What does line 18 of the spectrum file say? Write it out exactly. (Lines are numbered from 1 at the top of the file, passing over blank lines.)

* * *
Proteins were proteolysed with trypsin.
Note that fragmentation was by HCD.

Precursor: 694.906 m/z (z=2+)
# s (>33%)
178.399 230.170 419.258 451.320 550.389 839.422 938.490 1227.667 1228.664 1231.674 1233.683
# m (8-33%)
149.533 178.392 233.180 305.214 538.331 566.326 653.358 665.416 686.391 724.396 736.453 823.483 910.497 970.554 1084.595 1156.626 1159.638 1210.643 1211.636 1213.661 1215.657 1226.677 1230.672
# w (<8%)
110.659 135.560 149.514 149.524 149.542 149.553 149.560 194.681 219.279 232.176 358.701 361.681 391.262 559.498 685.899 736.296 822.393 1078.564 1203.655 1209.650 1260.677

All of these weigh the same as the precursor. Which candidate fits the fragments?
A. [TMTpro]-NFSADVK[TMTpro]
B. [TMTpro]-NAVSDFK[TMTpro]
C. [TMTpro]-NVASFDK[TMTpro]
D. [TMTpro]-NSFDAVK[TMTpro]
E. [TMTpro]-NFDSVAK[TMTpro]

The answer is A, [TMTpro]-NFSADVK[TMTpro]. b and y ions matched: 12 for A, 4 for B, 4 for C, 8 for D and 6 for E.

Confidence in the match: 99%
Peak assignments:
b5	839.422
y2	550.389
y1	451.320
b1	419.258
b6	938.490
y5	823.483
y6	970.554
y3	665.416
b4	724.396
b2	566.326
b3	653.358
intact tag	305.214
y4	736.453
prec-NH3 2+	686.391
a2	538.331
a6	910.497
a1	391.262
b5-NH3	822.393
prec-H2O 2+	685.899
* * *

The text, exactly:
Peak assignments: